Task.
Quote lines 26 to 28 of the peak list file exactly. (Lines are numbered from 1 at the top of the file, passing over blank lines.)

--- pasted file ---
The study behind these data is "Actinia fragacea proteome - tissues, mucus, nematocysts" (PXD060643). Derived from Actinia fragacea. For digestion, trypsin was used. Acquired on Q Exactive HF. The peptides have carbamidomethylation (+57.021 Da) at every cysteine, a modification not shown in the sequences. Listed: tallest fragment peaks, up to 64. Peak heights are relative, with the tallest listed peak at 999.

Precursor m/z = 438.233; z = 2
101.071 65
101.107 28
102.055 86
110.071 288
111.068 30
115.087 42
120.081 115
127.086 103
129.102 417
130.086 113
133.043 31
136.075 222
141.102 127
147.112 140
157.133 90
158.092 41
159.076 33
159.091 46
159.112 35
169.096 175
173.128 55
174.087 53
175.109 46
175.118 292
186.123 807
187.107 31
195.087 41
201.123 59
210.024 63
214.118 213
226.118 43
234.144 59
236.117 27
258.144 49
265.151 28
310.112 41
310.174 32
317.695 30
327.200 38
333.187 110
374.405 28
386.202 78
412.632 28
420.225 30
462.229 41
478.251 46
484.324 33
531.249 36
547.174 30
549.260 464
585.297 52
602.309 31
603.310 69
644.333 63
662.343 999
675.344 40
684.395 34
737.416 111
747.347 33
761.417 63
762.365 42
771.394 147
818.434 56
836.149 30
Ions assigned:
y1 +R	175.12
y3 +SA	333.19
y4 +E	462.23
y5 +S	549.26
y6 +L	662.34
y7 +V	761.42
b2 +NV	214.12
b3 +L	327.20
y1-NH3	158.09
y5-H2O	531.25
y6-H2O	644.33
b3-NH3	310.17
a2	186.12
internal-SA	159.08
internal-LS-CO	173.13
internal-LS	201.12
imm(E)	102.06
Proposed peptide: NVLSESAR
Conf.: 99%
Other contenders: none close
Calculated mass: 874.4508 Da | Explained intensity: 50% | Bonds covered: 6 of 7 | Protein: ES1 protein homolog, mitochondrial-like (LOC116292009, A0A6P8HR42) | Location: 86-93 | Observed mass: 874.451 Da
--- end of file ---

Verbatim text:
175.118 292
186.123 807
187.107 31